Global sugarcane production literally outweighs that of any other crop. In 2013 it reached 2.16 billion tonnes – more than double that of maize, which was the crop with the second largest weight (FAO 2014). While not necessarily an indication of the crop’s market or ‘exchange value’, this measurement does reveal the sheer amount of biomass produced via sugarcane agriculture and hints at the potential gains that might develop from making and monetizing other ‘use values’ from the plant.
Of course, sugarcane’s multiple uses are not new, as its liquid sucrose has provided the basis for sugar, molasses and rum for years, while steam energy has been creating through a process of burning cane stalks (bagasse) leftover after crushing.
Recently however, attempts to realize this exchange value appear to have entered a new phase, as both the variety and volume of raw material produced by the sugarcane industry have increased markedly. These include more complex sucrose derivatives such as ethanol and other chemicals used for liquid fuel and plastics, more intensive use of bagasse as a solid fuel for electricity and gas generation, and the capture of ‘waste’ from the milling process that is then turned into fertilizer and animal feed.
Even the cane straw – the tops and leaves that were previously burned away from the cane stalk before harvesting – are being targeted for use with the bagasse in electricity production or for transformation into so-called ‘second generation’ cellulosic ethanol.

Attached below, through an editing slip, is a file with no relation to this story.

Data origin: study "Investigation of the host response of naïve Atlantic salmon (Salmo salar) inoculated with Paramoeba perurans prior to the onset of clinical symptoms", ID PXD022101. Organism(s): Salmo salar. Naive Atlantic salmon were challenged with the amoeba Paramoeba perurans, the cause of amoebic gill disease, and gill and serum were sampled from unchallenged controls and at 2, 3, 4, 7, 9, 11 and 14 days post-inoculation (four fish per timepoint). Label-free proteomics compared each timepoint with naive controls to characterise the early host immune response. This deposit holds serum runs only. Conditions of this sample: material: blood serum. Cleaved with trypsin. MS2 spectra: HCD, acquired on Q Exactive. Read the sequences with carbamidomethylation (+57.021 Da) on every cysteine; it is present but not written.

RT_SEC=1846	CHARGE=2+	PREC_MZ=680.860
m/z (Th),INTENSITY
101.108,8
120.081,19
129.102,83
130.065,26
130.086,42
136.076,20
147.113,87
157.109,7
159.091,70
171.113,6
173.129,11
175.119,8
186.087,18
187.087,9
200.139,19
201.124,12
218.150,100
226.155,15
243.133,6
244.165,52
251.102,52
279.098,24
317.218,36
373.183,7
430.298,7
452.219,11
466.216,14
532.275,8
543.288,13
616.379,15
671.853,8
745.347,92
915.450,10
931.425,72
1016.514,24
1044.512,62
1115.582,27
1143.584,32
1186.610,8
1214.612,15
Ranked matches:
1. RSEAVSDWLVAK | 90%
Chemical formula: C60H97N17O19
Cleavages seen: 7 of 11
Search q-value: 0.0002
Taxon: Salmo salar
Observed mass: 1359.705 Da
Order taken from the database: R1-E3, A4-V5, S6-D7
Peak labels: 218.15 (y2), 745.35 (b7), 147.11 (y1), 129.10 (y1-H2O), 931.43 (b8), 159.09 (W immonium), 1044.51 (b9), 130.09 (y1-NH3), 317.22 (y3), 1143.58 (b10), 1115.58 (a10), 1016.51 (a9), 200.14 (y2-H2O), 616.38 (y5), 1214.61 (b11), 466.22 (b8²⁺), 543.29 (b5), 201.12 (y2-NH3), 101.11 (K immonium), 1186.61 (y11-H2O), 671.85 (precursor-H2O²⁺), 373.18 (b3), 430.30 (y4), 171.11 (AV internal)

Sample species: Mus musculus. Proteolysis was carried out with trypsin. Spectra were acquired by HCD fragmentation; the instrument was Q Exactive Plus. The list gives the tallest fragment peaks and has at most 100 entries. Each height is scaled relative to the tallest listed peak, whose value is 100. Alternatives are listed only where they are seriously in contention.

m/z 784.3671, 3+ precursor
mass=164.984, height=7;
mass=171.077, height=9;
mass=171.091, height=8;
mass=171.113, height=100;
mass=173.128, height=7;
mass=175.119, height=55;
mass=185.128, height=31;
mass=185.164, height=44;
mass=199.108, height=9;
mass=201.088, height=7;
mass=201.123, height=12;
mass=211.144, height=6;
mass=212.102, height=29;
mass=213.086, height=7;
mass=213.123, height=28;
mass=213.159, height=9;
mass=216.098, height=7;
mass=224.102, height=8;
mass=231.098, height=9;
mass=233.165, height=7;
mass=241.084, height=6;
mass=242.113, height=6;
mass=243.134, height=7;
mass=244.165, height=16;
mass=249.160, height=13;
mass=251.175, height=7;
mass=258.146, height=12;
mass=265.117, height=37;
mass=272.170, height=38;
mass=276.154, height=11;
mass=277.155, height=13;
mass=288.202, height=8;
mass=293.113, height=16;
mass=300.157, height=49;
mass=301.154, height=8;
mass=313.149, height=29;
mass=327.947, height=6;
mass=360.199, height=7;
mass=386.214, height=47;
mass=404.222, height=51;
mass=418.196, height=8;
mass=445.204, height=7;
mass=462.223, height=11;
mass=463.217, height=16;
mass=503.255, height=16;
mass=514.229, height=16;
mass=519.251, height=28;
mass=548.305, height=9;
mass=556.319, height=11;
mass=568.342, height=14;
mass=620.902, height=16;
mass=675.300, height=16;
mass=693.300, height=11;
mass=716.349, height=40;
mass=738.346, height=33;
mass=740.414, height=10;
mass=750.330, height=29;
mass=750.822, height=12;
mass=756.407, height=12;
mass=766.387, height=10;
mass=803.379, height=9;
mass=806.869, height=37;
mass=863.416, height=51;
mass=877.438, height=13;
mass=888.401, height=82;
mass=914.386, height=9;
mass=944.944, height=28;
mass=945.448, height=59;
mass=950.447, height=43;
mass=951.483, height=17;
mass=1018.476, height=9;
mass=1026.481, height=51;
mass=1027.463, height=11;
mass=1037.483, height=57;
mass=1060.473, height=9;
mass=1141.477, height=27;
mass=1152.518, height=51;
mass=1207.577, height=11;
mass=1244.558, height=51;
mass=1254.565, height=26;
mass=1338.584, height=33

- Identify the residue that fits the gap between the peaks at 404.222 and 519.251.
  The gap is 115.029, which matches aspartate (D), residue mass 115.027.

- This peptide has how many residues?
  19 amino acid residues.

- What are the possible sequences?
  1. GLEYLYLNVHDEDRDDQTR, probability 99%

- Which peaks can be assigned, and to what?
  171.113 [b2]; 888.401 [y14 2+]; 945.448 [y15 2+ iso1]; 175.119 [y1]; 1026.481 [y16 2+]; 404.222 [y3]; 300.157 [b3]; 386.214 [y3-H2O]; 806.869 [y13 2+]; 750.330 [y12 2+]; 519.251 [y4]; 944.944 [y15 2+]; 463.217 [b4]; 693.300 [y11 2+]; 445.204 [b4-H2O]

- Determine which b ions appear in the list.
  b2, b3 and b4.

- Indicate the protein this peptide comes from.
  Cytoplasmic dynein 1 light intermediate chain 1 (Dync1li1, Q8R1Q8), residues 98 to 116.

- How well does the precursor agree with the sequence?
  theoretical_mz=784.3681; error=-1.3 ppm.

In short, and in the context of a rising demand for all forms of natural resources (food, fuel, feed, fertilizer, etc.), there has been a renewed effort to increasingly create and commercialize revenue streams, or as the milling group Illovo puts it, to “optimise the return on every stick of cane” (Illovo 2014b).
We are also witnessing a greater degree of flexibility over which of these revenue streams takes precedence in the production process. It is no longer the case that all other raw materials are mere by-products of sugar. Depending on anticipated returns, many sugarcane mills in Brazil engage in arbitrage and ‘flex’ from one harvest to another, moving between a product mix based on 60 per cent sugar and 40 per cent ethanol, to a 40-60 split.
Indeed, such are the opportunities for capital accumulation in non-food markets that the owners of the biggest milling groups now openly declare their intent to “generate value through the vertical integration of the sugar and ethanol business chain” and build whole companies “focused on the infrastructure and energy sectors” (Copersucar 2014a, Cosan 2012).